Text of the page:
, , , , , , , , ,

Egyptians, especially the educated ones, have been citing corruption as the bane of our times. Corruption is at the base of all evils. Corruption is why we have so many terrorists still on the loose wreaking havoc on our security. Corruption is why we have so many youth easily mislead by the Muslim Brotherhood into thinking that they are pious people. Corruption is why we cannot get the education we want, the job we want or the medical treatment we want. In short, all our problems stem from corruption.
When asked what the solution should be and how can we stem such corruption, the answers are varied but consistently vague. Improve education. Change management. Improve the economy. Change the Minister. Change the Government.
All these “solutions” are nothing more than a list of the effects of corruption which are making our lives intolerable. To try to pin point solutions for our problems we have to at least properly understand and define our problems. Only then can we tackle them with any chance of actually solving them.
So what is corruption? Is it someone in authority who lines his/her pockets at the expense of others? Is it someone who does not do his job and gets away with it? Is it someone who uses his influence, who lies and bribes to get what does not belong to him? Is it someone who cheats to promote a false idea? Is it someone who takes a bribe to ignore a broken law? Is it someone who takes a bribe to do his job properly?
It is all the above and much, much more.
Such acts, if thought about without bias, will suddenly appear to have one thing in common. Each and every act of above said corruption necessitates the participation of two parties, not only participation, but also the active cooperation of both. So those Egyptians who are bemoaning the prevalence of corruption are those who actually perpetuate it through active participation.
For example: If I need to renew my driver’s license, the first thing I would do is to find someone high up in authority in that field to help me get it done. Thus, asking someone in authority to use his influence to get a job done. Then I would go there, armed with his recommendation, to the manager in charge, thus, pressuring him to get him to do his job. Once there, I am taken to sit in an air conditioned room, given my choice of beverage to drink and asked for whatever documents that need renewal. These are given to a very junior member of that entity to run about and get all the paperwork done for me. Of course I pay whatever fees are involved, but I also pay that person a gratuity in proportion to my appreciation of his assistance. That is a bribe. What is even worse is that if my license is expired, whatever needs to be done to get it re-instated is done without bothering me, as long as I pay the “gratuity” at the end that would cover such a contingent.
In short, I have participated actively in corrupting so many government employees. I have used nepotism, I have pressured others and have outright bribed others to get a job done and for those who should know better, to look the other way where some infractions of the law have occurred.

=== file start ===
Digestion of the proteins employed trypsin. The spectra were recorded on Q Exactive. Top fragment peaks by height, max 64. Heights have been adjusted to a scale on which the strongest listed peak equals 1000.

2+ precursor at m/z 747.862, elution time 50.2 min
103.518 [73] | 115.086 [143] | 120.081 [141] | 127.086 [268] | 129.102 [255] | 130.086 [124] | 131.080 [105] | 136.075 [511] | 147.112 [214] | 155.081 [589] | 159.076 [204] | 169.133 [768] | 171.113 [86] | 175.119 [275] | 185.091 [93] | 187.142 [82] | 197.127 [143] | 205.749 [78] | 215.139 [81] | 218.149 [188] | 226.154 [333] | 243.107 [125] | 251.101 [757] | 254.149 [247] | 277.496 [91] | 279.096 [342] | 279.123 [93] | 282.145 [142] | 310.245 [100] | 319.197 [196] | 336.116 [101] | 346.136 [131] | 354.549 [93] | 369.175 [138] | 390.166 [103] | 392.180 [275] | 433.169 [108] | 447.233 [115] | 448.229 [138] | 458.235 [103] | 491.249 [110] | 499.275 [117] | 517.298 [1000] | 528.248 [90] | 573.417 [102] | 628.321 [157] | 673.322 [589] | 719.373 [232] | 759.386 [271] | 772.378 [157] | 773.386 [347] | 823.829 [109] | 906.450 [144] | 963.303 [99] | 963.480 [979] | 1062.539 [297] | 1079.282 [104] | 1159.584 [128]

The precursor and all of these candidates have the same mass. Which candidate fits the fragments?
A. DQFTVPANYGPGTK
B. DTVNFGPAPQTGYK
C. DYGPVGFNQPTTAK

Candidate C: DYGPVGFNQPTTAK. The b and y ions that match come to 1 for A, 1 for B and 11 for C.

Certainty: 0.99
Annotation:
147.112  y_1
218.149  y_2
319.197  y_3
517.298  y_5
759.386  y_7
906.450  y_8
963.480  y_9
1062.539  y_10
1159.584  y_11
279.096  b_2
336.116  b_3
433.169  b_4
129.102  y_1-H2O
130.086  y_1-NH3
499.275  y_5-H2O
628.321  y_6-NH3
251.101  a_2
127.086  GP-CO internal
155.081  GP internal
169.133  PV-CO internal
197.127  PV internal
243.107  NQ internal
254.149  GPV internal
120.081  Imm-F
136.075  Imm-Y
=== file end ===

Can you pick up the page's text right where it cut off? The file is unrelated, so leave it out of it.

Now in this scenario, who is corrupt? We all are. I, by using all the influence and money at my disposal to get a job that might not be strictly legal, done without hassle or accountability; and they, by actually accepting to do their jobs, or turn a blind eye, in expectation of a reward.
So how do we change that? How can we get things done properly and without hassle or corruption?
First of all we have to be aware of how we ourselves are behaving and stop contributing to this corruption.
Secondly we have to be proactive in fighting that sort of behaviour, in ourselves and in others.
This is not easy at all. Who would willingly give up an easy – universally accepted – method of getting a difficult chore done in favour of one that is “right”? Very, very few. Still, if we do not start with ourselves we shall never get to the place where corruption can be stemmed or at least reduced to a minimum.
A few months back I had to renew my car license and went through the hassle of doing it myself, on my own. It took me four hours of real hell to get it done, and by that time I was cursing the day I was born. But I did it without a single bribe, without any nepotism or pressure of any sort being exerted. A few days later after recovering both physically and emotionally from that traumatic experience, I was quite proud of myself.
This gave me insight into the problems of getting official paperwork done easily and quickly. The solution is streamlining. But this needs people to be educated in how to do it as well as be willing to do it, or if resistant to change, be obliged to do it for fear of reprisal.
President Sisi had once mentioned in one of his speeches that computerisation is part of the solution. I fully agree. But it will take time to train the people, both those doing the work and those seeking the service, to fall in line with the requirements needed for the accomplishment of such services with minimum human intervention and therefore minimum opportunities for bribery and exertion of influence.
The basic requirement though, and the very first one needed, is the self awareness of each and every Egyptian of his/her own behaviour and how it contributes to the prevalent corruption, and the commitment towards changing such behaviour.
20 August 2015